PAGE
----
So, what is that unbearable yoke that Peter is talking about? As an example, let us consider the requirement of circumcision that this chapter – and the whole debate – began with. While “the men from Judea” demanded that the circumcision would be performed “according to the law of Moses,” we do not find any specifics about the “manner” of the circumcision in the Torah. Why? And where are these specifics described? Here we come to a very important point that would help us understand what yoke Peter was talking about: by this time, in the minds of religious Jews, “the law of Moses” was already a huge compendium of both commandments and interpretations of how to walk out those commandments. These interpretations belonged to the so called “Oral Torah”. The Oral Torah was understood to have been given to Moses at Mount Sinai together with the written Torah. By the first century, the Written Torah and the Oral Torah were absolutely interwoven: If one goes against tradition, in the eyes of religious people they go against Torah. This is the reason why Jesus was several times accused of “breaking the law” – because the miracles he performed on Shabbat, according the tradition, were not allowed. It helps us see that the decision of Jerusalem Council in Acts 15 was very brave and truly revolutionary – but one would not understand it if he does not know the religious situation in the Land at this time. It also helps us understand what “yoke” Peter was talking about: it was not the yoke of the commandments of the Torah, given by God, but a yoke of traditions prescribed by men!

James’ speech

James’ speech is undoubtedly the central piece of this chapter. Some scholars[6]  claim that James’ speech belongs to the genre of yelammedenu.  Yelammedenu is the special halakhic homily (it usually begins with the words yelammedenu rabbenu , “Let our master teach us”, hence the name) which contains both references to precedent and to Scripture. Here the precedent that James refers to is the story of Peter’s evangelism of Cornelius and his household.  The reference to Scripture is a quotation from Amos. Surprisingly, we do not hear any reference to the Torah that should precede an appeal to the prophets; therefore, some scholars suggest that what we have in Acts 15 is only a fragment of a longer speech.

As chairman, James sums up the discussion. In order to understand his conclusion, we need to know what rabbinic takkanah is. Takkanah is a regulation issued by rabbinic authority which revises an ordinance that no longer satisfies the requirements of the times or circumstances.  Takkanot (plural of Takkanah) are considered extensions of the Law; they are of ancient origin and cover different topics. James concludes their gathering with such takkanah, and next time, we will discuss the content of this takkanah.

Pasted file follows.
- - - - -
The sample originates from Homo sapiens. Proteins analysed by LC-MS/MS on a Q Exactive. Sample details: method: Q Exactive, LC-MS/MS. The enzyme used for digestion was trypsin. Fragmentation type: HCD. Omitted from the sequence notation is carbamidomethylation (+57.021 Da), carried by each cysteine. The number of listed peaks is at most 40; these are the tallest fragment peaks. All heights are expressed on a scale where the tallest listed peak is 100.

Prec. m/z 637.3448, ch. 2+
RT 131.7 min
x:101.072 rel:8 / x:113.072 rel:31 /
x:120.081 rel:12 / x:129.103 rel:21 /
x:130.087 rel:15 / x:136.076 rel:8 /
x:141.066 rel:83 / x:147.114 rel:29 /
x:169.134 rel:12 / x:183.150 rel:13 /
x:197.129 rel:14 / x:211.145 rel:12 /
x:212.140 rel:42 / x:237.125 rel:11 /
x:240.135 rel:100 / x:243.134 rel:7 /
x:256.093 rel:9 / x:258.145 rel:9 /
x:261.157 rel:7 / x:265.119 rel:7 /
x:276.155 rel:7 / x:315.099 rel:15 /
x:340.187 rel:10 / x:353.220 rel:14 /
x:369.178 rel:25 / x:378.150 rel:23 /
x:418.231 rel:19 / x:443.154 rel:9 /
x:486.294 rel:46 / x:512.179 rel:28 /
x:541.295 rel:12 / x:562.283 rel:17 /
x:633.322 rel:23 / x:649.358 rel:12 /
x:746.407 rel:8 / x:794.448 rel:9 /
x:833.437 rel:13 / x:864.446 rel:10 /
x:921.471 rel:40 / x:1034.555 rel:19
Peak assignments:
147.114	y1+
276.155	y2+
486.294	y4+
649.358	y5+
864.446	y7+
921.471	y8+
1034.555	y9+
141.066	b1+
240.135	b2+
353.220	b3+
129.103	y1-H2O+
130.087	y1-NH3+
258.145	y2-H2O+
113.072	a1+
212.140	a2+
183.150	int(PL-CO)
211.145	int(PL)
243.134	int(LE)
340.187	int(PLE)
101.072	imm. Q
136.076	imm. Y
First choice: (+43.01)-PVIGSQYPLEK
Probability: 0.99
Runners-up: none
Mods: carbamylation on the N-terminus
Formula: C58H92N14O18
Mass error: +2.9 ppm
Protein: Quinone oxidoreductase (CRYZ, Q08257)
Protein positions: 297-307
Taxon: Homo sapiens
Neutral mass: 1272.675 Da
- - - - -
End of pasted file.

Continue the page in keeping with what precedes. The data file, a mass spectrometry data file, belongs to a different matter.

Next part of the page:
[1] Acts 15:2

[2] Acts 15:10

[3] Mat.11:30

[4]Hillary Le Cornu, Joseph Shulam, The Jewish Roots of Acts, Vol.I, p. 823

[5] John 14:15

[6]  G. K. Beale and D. A. Carson. Commentary on the New Testament Use of the Old Testament (p. 589). Baker Publishing Group. Kindle Edition.

I would like to remind you, dear friendsthat we offer a wonderful course, Jewish Background of the New Testament.  As always, you are welcome to contact me for more information.  Also, if you like the articles on this blog, you might enjoy also my books, you can get them here.

About the author

Julia BlumJulia is a teacher and an author of several books on biblical topics. She teaches two biblical courses at the Israel Institute of Biblical Studies, “Discovering the Hebrew Bible” and “Jewish Background of the New Testament”, and writes Hebrew insights for these courses.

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  1. Gladys Fox

    Thank you Dear Julia,
    Every day I thank God for you and all that you teach me
    Every day I read three chapters of the Bible and compare them in three different versions . One of them is the K.J.V. For over three hundred years the K.J.V. was the only Bible that many Christians had and it is easy to see how they were misled . For instance how one letter can change the meaning of something . The word people meaning everyone can be changed to mean a certain people by writing A people .
    The Bible is woven together in so many ways that sadly many Christians never see .
    May God of All understanding Bless us all